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Seeing the Forest for the Trees: A Manager's Guide to Applying Systems Thinking: A Manager's Guide to Applying Systems Thinking

Book Description

Dennis Sherwood’s Seeing the Forest for the Trees: A Manager’s Guide to Applying Systems Thinking is a wealth of tips and advice on everything from managing a busy back office to negotiating an outsourcing deal. The book argues that only by taking a broad view can we avoid the dangers of a silo mentality, in which a fix here simply shifts the problem there, and organizational myopia, in which a fix now gives rise to a much bigger problem to fix later. Systems thinking can help you tame the complexity of real-world problems by providing a structured way to balance broad views with a selection of relevant details, allowing you to accurately “see the forest for the trees.” With this handy guide, you can turn the old adage on its head and get ahead in business at the same time!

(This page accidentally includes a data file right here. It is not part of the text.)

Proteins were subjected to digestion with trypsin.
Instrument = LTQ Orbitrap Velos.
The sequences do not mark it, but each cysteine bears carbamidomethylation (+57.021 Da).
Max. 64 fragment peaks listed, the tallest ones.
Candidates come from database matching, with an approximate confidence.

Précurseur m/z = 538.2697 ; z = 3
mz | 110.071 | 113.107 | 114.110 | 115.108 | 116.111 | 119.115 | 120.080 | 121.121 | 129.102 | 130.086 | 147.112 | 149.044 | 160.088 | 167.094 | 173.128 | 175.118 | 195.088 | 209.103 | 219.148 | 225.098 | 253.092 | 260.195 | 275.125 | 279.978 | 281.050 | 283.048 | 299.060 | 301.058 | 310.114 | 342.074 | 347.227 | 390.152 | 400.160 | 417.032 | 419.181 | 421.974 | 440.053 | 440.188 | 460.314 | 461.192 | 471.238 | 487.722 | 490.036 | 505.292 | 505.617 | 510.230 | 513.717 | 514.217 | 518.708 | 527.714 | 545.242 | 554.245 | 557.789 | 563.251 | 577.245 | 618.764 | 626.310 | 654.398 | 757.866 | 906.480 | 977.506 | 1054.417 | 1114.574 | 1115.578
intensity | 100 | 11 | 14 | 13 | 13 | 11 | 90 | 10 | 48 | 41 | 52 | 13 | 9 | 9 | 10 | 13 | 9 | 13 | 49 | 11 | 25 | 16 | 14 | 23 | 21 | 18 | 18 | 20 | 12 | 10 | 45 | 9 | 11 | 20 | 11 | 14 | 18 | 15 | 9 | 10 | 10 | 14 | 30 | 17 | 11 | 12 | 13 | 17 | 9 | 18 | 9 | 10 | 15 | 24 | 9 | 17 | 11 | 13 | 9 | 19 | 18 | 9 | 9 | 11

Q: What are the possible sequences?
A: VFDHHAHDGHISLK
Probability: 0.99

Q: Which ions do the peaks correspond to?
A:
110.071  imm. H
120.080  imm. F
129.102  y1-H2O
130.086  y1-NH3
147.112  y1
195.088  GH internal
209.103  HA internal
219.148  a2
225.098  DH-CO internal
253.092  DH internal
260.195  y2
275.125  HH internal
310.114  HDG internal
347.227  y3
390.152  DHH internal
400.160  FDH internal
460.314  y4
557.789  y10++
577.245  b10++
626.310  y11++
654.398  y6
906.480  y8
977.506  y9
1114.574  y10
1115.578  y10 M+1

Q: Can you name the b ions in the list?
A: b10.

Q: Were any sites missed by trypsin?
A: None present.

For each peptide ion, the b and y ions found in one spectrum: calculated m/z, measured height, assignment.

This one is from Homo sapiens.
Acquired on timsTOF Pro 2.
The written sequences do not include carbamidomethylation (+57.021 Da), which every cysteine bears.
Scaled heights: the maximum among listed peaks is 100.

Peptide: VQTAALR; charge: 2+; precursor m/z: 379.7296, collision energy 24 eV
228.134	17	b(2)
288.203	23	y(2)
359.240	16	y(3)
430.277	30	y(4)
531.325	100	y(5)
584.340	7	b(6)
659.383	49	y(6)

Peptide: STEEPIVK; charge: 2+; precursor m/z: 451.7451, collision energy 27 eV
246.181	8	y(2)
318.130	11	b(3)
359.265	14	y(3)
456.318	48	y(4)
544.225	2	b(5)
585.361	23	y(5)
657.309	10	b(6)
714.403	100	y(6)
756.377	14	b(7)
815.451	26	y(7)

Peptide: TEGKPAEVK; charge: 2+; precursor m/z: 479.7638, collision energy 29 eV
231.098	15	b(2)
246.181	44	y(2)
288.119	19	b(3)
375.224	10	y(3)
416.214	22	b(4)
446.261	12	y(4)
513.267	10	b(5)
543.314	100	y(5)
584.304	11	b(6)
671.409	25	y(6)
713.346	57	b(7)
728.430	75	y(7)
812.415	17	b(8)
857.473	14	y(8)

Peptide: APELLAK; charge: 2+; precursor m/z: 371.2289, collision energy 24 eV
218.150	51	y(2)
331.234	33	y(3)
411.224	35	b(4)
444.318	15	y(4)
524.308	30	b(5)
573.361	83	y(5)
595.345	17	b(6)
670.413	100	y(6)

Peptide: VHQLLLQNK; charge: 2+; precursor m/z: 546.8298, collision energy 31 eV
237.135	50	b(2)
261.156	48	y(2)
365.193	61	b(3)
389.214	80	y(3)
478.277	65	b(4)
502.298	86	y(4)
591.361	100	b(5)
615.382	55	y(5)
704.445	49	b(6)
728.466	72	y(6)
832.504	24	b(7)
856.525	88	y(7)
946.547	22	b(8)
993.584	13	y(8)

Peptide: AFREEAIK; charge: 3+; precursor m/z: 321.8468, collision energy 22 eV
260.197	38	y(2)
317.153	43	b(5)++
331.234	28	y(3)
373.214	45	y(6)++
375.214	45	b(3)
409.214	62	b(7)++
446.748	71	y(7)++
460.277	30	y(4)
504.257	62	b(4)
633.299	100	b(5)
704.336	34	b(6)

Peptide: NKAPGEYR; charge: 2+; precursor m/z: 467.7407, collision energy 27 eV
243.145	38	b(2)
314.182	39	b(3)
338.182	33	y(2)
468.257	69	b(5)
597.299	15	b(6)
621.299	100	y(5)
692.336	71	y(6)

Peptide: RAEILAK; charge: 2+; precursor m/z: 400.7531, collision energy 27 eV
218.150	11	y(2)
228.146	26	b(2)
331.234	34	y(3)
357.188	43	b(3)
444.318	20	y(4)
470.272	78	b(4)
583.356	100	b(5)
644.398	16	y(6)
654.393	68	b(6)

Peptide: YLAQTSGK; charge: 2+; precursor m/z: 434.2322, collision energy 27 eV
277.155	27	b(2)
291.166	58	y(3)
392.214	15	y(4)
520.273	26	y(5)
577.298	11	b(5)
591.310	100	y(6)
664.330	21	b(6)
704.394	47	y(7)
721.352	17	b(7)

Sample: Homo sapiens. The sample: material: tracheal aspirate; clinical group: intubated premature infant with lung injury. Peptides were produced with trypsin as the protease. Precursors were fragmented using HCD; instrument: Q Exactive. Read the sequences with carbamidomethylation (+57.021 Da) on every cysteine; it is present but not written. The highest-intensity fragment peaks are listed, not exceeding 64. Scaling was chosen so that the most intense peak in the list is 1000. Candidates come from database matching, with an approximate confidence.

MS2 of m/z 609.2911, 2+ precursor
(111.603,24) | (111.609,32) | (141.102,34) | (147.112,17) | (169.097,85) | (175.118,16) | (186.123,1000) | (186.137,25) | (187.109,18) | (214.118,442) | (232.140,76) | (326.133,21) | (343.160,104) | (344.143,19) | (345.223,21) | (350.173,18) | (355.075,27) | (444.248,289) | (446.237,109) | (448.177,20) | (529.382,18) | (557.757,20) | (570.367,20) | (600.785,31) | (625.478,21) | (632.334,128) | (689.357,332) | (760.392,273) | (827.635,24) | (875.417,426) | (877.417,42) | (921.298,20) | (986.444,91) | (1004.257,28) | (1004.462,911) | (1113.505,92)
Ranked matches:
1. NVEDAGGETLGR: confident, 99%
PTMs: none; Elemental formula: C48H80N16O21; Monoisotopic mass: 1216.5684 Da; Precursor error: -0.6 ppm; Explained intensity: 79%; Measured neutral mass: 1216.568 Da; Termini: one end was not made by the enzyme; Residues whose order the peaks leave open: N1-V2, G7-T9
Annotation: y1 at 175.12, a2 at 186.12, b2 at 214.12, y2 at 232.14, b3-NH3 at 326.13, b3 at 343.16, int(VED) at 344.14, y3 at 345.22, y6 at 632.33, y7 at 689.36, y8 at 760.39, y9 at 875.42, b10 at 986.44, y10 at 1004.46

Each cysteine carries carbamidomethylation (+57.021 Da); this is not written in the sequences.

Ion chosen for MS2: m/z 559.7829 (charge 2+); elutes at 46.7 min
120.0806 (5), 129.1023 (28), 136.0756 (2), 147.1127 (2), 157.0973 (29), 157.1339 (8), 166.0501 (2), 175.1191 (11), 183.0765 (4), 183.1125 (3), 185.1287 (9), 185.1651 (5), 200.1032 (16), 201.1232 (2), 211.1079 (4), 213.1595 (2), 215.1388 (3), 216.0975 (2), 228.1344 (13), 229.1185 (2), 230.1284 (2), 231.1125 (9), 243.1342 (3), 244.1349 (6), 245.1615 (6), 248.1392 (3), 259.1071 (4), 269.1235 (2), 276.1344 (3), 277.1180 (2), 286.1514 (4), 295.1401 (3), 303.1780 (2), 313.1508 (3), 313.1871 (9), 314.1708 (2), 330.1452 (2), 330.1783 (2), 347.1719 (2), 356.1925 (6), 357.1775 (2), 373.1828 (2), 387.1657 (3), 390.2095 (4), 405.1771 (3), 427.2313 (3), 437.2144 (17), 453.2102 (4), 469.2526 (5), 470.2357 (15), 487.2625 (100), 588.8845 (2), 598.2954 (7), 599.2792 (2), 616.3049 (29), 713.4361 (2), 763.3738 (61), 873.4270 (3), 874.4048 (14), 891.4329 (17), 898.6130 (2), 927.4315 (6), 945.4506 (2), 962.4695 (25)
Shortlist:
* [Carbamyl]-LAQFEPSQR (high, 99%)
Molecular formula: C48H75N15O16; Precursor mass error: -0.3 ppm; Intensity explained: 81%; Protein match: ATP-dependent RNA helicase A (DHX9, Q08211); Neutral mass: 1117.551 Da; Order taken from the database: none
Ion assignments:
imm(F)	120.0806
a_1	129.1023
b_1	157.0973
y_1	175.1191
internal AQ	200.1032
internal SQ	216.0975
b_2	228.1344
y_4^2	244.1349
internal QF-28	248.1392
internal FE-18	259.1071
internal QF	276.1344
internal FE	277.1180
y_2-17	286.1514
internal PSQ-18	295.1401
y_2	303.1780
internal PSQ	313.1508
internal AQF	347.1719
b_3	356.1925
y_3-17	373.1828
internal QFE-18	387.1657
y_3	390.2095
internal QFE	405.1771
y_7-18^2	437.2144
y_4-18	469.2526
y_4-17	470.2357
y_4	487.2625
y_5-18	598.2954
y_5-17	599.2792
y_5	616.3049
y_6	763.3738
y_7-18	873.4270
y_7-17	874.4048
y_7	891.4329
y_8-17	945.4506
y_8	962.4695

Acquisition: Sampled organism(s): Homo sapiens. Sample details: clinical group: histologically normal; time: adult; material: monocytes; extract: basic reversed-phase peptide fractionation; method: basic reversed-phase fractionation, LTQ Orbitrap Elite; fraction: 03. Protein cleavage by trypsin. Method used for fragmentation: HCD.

Table of Contents

  1. Cover Page
  2. Title Page
  3. Copyright Page
  4. Contents
  5. Acknowledgments
  6. Foreword
  7. Prologue: What is systems thinking?
    1. Systems thinking is a big idea
    2. So what is systems thinking all about?
    3. Connectedness
    4. Why systems must be studied as a whole
    5. The systems thinking toolkit
    6. The benefits of systems thinking
    7. How the book works
  8. PART I: TAMING COMPLEXITY
    1. 1 The systems perspective
      1. Systems
      2. Emergence and self-organization
      3. Feedback
      4. Systems thinking
      5. On with our journey…
    2. 2 Carrying the back office rock
      1. The story
      2. The context
      3. The issue